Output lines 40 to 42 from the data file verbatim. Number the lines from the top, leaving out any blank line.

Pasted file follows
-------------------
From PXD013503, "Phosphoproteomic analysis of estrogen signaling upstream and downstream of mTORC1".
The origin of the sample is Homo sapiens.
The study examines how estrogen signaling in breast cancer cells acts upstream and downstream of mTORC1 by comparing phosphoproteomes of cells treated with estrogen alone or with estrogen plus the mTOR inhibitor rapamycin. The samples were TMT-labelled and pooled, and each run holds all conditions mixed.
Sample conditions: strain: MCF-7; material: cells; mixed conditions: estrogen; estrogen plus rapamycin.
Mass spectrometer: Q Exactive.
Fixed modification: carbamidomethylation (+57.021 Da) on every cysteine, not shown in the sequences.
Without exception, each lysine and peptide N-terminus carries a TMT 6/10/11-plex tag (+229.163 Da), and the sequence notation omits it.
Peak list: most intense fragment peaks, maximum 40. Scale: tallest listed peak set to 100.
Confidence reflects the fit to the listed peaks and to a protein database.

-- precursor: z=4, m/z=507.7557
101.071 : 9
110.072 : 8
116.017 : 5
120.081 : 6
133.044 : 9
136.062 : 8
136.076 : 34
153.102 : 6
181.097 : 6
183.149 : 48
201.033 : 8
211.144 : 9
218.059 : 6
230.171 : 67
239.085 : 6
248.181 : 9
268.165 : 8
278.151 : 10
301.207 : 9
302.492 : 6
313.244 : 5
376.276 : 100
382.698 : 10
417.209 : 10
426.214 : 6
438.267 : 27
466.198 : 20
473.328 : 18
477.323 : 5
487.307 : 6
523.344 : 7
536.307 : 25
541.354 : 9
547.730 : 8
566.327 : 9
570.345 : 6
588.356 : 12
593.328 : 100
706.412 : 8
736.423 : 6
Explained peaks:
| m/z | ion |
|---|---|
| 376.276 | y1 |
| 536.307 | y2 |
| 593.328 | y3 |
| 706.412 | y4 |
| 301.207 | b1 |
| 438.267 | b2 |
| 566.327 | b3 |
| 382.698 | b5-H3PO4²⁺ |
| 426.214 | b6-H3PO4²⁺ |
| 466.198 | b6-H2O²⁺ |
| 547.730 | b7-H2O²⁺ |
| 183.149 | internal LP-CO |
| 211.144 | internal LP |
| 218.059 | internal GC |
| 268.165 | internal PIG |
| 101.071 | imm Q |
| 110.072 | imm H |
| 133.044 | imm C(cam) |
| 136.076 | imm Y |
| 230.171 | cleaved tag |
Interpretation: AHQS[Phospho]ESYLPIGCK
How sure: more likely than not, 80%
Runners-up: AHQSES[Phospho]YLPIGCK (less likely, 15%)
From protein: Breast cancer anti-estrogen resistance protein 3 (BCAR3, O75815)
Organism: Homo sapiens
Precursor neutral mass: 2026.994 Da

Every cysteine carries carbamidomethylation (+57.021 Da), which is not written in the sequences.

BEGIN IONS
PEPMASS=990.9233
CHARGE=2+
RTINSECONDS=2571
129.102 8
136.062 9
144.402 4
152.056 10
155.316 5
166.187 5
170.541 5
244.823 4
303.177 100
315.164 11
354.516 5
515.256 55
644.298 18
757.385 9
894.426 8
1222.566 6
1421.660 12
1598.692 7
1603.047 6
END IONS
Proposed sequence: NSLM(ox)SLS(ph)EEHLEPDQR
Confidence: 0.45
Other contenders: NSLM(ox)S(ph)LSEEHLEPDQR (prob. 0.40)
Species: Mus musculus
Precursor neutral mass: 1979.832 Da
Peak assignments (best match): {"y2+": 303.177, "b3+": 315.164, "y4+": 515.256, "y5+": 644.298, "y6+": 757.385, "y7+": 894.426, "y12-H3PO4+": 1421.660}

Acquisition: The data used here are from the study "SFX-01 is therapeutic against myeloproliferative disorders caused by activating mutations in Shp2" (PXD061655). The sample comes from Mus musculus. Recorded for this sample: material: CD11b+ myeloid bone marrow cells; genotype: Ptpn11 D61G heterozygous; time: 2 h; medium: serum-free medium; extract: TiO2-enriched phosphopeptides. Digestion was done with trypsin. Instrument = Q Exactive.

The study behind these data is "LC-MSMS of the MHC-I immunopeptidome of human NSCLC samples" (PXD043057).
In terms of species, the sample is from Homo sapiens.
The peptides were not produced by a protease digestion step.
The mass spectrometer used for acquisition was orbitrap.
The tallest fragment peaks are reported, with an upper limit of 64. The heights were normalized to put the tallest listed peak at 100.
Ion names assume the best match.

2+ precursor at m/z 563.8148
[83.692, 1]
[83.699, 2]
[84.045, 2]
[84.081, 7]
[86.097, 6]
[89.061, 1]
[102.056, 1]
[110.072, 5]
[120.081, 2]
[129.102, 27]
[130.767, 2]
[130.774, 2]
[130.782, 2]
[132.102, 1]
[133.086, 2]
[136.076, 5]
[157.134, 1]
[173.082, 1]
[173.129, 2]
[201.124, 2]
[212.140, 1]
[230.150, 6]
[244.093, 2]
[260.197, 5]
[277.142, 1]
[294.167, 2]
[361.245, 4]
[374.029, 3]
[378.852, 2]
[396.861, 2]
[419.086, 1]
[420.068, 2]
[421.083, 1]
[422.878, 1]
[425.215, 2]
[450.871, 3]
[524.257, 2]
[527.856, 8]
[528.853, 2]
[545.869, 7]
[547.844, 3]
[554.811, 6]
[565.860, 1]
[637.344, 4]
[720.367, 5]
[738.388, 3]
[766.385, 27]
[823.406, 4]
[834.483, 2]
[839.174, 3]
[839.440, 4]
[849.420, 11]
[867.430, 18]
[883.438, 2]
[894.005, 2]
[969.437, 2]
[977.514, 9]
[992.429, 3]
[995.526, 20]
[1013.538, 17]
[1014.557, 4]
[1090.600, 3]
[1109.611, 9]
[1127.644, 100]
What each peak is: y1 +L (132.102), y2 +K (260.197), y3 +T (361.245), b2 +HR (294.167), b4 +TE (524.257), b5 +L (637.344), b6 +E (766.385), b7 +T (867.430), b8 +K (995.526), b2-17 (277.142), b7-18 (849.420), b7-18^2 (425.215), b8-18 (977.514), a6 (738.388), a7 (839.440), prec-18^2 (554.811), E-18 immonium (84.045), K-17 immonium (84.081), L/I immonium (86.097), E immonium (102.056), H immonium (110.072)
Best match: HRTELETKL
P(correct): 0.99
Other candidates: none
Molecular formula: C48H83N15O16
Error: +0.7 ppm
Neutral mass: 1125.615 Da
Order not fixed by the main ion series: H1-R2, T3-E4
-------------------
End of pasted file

487.307 : 6
523.344 : 7
536.307 : 25